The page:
Changes are always taking place on Mars, from factors like seasonal variations and wind. But there’s one other aspect that changes the surface of Mar quite often: impacts.
Here’s a new impact crater that was seen by the Mars Reconnaissance Orbiter. Exactly when the crater formed is not known, but this image was taken on July 24, 2020 and in a previous image of this site taken in 2018, the crater is not there.
Is this a closeup look at a tree stump, or an orbital view of an impact crater? At first glance, it might be hard to tell. But this image of a crater on Mars provides planetary scientists almost the same kind of climate history data about the Red Planet as tree rings provide to climate scientists here on Earth.
New research shows that Mars has faced a constant rain of meteors during the last 600 million years. This finding contradicts previous research showing that the impact rate has varied, with prominent activity spikes. Why would anyone care how often meteors rained down on Mars, a planet that’s been dead for billions of years?
Because whatever Mars was subjected to, Earth was also likely subjected to.
While Mars is known as the Red Planet, a variety of colors can be found on the planet’s surface. Just like on Earth, the array of colors we can see in images from Mars comes from the diverse minerals on or just under the surface.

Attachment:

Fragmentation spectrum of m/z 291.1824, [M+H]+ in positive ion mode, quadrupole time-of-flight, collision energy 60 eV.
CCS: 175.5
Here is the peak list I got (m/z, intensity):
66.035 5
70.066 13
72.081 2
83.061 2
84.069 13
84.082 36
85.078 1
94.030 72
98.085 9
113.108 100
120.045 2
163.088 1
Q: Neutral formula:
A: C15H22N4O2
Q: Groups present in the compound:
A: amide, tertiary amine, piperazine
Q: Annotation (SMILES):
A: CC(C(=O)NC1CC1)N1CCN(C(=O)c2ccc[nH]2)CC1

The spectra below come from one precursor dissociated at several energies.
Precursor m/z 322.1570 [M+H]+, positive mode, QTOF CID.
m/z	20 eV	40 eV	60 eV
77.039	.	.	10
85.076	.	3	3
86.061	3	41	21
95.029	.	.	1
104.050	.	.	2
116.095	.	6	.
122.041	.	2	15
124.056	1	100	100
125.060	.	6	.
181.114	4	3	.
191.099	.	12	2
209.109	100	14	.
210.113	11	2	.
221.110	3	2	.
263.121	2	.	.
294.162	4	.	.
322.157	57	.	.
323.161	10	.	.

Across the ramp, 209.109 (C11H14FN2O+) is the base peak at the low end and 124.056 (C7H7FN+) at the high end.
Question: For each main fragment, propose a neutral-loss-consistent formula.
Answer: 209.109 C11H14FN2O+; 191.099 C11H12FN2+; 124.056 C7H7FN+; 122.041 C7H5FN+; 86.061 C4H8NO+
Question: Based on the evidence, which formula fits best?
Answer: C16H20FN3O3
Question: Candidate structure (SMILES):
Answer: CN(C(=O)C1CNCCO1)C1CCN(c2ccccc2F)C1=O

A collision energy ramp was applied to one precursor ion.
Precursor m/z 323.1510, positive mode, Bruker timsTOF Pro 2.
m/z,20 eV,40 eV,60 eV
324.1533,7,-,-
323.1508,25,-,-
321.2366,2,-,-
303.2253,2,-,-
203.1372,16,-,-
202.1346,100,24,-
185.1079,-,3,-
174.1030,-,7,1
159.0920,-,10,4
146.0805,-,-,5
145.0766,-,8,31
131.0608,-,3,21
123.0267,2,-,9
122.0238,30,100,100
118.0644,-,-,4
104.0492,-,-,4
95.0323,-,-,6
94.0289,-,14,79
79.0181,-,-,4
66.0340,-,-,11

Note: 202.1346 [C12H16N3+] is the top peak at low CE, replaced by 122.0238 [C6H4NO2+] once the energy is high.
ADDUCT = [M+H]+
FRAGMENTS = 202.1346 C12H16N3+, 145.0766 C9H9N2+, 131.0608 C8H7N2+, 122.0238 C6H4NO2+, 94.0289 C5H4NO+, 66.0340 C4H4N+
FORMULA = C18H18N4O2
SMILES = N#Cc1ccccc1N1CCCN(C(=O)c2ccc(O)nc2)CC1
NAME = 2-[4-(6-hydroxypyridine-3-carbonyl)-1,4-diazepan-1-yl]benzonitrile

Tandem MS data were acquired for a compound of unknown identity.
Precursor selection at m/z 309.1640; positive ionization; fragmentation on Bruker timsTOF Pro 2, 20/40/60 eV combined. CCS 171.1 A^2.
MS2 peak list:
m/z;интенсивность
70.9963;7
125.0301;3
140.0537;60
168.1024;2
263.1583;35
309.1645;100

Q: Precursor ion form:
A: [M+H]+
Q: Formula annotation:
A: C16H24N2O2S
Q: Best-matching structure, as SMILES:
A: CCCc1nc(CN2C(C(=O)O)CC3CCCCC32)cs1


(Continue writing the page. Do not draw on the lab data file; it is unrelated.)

In the case of this picture, subsurface minerals show up in gullies that have eroded down the side of a a giant sand dune.
All across the Martian surface, there are preserved features that tell the story of what Mars once looked like. These include channels that were carved by flowing water, delta fans where water deposited sediment over time, and lakebeds where clay and hydrated minerals are found. In addition to telling us more about Mars’ past, the study of these features can tell us about how Mars made the transition to what it is today.
According to new research led by Brown Ph.D. student Ben Boatwright, an unnamed Martian crater in Mars southern highlands showed features that indicate the presence of water, but there is no indication of how it got there. Along with Brown professor Jim Head (his advisor), they concluded that the crater’s features are likely the result of runoff from a Martian glacier that once occupied the area.
This week we are joined by Dr. Ingrid Daubar, Planetary Scientist from Brown University studying impact cratering within our solar system. Dr. Daubar is part of a team that has been using a new AI classification tool to identify geologic features on planetary surfaces, such as Mars.
Impact craters have been called the “poor geologists’ drill,” since they allow scientists to look beneath to the subsurface of a planet without actually digging down. It’s estimated that Mars has over 600,000 craters, so there’s plenty of opportunity to peer into the Red Planet’s strata – especially with the incredible HiRISE (High Resolution Imaging Science Experiment) camera on board the Mars Reconnaissance Orbiter which has been orbiting and studying Mars from above since 2006.